The UAE has announced Nora al-Matroushi as its first female astronaut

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Mohammed al-Mulla, left, and Noura al-Matroushi, right.

  • The UAE revealed its first female astronaut, who will join the country’s space program.
  • Sheikh Mohammed posted on Twitter on Saturday to announce Nora al-Matroushi’s appointment.
  • At the same time, Mohammed al-Mulla was named as her male counterpart.
  • See more stories on Insider’s business page.

The United Arab Emirates on Saturday announced its first female astronaut.

Dubai ruler, Sheikh Mohammed bin Rashid Al Maktoum, revealed the news on Twitter.

Nora al-Matroushi, 27, was selected alongside Mohammed al-Mulla. The two were chosen from more than 4,000 applicants in the UAE who applied for the program, Sheikh Mohammed said in a tweet.

“We congratulate the country. We count on them to raise the name of the UAE in the sky,” Sheikh Mohammed added.

The pair will work alongside Hazza Al Mansouri, the first Emirati astronaut to fly into space, and Sultan Al Neyadi, UAE’s reserve astronaut.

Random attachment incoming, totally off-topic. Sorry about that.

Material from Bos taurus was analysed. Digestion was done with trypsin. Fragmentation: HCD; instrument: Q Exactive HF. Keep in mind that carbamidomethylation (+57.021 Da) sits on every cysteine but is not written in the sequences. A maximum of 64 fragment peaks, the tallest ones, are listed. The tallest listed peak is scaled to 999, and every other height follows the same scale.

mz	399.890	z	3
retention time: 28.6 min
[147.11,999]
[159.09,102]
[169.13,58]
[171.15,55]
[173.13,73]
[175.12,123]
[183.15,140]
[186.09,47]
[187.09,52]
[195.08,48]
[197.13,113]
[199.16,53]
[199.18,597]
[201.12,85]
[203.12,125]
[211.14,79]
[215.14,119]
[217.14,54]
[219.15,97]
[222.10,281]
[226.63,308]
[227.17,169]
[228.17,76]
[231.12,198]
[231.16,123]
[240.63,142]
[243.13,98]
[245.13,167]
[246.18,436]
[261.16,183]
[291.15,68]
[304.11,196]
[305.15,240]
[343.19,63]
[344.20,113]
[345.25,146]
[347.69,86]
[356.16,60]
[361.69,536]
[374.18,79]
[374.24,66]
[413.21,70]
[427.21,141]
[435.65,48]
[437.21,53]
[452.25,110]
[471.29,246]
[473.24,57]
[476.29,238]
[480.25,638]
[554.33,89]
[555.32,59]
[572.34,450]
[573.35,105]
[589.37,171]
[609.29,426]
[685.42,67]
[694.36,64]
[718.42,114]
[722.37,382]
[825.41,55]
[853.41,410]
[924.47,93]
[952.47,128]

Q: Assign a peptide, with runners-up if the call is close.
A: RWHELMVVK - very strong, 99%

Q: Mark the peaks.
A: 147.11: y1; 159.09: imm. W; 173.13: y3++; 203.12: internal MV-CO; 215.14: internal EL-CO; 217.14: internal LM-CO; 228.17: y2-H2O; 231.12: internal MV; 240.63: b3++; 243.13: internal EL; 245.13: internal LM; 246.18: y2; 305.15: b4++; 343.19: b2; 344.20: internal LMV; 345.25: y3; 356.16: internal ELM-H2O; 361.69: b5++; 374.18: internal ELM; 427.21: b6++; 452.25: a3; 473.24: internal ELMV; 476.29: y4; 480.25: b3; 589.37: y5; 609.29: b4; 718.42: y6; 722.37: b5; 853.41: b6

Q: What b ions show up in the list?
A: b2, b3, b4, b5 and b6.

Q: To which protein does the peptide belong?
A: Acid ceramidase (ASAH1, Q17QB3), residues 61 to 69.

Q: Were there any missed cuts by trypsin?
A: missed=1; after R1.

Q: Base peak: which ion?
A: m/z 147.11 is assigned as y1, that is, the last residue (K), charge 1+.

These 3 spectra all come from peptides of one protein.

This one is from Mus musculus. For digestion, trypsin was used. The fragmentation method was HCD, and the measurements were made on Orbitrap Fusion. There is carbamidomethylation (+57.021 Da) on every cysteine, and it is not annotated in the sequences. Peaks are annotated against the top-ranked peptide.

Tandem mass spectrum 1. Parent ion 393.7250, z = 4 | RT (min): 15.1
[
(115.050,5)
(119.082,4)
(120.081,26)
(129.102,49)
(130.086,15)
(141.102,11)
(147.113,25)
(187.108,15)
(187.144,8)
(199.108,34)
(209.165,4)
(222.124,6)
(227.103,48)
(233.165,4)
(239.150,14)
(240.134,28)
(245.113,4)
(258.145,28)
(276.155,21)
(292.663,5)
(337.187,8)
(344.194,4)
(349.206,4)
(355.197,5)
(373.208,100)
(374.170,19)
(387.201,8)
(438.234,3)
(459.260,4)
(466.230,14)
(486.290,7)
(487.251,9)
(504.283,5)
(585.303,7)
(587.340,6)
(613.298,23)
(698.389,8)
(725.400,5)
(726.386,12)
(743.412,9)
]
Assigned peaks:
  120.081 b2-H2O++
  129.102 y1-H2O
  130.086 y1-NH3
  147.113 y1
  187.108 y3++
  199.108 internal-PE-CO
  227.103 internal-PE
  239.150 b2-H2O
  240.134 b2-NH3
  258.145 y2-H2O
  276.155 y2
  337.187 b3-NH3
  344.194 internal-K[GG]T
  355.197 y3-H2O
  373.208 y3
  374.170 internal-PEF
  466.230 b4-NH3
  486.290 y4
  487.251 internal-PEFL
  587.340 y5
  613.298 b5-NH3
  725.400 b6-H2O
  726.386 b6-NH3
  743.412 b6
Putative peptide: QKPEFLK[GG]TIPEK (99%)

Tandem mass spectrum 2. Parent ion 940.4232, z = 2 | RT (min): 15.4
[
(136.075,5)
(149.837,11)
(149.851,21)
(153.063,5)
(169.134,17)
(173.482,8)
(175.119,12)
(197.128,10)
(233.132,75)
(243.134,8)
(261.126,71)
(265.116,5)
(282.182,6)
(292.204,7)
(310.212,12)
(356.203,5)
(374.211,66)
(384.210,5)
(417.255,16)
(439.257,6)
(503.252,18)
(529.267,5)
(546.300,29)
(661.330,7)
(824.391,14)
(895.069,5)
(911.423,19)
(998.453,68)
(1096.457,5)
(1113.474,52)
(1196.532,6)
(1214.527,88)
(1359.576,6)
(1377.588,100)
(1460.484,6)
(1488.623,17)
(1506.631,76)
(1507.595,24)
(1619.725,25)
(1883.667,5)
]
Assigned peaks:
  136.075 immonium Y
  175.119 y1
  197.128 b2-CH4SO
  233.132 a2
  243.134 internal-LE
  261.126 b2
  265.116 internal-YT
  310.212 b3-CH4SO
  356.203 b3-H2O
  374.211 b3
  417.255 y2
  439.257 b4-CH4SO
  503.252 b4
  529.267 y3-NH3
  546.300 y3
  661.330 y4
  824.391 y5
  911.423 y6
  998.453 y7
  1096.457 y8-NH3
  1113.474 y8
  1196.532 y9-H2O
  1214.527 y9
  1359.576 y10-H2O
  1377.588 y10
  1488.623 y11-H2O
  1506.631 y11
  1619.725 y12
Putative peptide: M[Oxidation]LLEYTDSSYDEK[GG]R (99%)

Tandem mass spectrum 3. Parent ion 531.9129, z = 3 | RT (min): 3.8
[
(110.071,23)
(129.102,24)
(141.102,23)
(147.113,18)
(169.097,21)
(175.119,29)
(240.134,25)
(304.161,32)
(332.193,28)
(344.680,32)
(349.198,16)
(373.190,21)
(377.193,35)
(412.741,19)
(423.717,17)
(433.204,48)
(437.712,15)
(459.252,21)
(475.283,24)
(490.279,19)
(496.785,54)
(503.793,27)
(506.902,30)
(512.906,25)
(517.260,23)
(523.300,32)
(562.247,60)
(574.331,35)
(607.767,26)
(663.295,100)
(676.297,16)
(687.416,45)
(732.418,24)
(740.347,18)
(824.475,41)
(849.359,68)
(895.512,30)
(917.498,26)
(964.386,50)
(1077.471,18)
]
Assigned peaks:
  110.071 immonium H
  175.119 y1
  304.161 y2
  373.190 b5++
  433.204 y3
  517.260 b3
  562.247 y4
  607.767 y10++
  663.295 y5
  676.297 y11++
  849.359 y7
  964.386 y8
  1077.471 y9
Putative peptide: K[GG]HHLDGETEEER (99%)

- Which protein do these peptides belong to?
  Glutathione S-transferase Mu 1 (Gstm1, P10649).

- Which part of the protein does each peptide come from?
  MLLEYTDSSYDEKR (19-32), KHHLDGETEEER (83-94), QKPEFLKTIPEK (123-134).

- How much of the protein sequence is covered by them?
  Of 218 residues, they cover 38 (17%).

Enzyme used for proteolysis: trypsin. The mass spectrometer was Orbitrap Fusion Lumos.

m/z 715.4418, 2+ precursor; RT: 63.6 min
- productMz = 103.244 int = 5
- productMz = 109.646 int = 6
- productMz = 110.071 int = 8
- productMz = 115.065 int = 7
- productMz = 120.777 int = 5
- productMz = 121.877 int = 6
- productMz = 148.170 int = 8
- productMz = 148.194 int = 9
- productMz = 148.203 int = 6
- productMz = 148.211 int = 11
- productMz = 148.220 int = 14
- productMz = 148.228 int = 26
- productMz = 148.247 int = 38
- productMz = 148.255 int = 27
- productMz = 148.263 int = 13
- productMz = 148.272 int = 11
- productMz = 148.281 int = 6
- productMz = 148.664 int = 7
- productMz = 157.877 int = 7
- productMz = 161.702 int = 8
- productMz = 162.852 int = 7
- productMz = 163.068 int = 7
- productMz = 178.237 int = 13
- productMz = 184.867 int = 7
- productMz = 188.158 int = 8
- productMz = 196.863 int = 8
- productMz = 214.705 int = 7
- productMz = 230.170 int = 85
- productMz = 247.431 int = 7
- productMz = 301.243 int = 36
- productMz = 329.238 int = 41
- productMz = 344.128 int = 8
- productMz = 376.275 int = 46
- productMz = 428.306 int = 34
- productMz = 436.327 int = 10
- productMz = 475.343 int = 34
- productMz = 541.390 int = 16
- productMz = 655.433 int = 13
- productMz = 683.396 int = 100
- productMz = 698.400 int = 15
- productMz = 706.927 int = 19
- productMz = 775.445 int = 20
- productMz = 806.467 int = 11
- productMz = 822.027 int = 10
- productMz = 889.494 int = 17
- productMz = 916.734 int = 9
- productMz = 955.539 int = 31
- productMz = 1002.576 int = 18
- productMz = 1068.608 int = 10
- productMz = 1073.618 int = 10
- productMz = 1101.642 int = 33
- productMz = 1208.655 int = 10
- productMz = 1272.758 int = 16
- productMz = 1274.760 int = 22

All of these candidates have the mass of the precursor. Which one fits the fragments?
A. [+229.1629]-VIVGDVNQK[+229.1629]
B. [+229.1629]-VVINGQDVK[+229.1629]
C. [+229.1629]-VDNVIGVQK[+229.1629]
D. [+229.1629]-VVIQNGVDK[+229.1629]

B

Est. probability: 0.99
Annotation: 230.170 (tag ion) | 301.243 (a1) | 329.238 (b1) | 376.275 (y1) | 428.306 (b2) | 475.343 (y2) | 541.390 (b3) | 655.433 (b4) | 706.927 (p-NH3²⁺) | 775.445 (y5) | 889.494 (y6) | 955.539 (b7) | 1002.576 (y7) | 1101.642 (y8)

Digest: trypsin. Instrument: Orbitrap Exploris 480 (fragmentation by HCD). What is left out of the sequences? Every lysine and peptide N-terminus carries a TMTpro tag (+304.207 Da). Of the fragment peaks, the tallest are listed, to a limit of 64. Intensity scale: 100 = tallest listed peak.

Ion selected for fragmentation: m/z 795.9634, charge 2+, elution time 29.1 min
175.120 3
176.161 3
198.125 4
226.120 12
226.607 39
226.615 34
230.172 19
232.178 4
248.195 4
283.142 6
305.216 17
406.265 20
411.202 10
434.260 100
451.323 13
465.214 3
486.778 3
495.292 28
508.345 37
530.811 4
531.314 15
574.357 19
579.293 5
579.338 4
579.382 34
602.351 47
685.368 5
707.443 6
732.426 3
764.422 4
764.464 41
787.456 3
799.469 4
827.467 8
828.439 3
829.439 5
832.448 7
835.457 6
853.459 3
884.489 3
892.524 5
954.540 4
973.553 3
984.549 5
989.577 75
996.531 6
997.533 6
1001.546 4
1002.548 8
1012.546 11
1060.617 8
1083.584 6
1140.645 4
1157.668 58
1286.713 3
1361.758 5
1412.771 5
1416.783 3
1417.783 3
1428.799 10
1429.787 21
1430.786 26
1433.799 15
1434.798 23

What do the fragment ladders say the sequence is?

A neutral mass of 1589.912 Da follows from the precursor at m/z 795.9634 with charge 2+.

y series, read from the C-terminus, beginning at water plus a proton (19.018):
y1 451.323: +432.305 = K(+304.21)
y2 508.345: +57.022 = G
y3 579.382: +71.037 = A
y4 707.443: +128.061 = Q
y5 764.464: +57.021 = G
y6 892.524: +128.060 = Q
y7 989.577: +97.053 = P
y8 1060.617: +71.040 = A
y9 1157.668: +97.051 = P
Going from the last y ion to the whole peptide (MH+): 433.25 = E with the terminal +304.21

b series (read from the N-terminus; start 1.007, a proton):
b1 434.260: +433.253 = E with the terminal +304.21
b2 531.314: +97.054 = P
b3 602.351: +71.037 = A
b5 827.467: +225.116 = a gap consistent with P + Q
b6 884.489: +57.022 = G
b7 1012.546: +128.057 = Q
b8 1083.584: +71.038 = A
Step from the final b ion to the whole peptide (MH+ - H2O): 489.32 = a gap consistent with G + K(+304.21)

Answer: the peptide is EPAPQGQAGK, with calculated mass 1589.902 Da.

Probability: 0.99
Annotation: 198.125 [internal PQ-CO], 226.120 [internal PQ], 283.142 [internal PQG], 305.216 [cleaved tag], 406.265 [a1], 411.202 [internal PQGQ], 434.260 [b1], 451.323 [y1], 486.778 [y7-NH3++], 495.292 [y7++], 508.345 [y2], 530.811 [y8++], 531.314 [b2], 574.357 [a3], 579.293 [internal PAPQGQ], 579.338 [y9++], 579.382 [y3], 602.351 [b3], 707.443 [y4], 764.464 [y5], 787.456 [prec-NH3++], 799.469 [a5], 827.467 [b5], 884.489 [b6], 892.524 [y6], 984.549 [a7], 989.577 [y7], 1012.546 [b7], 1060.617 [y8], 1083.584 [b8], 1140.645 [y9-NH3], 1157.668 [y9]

Al-Matroushi also took to Twitter. She wrote: “The nation gave me unforgettable moments today. I aim to work hard to script historical moments and achievements that will be etched forever in the memory of our people.”

The astronaut holds a bachelor’s degree in mechanical engineering from the United Arab Emirates University, Mohammed bin Rashin Space Centre shared in a video on Twitter.

She works as an engineer at the National Petroleum Construction Company.

Her love for space began at a young age, “as she enjoyed going to stargazing event,” the video added. The motto she upholds to live life by is: “Do what makes you happy.”

Al-Mulla is a commercial pilot. He works as an aeronaut for Dubai police where he is also the commander of their training division.

The announcement marks the progress being made by several space agencies to advance gender equality in the space industry, which has dominated by men since the 1960s, The National reported.

The pair will commence training at NASA’s Johnson Space Center in Houston, Texas. Assuming she takes part in a mission, she could become the first Arab woman in space, according to the UAE government.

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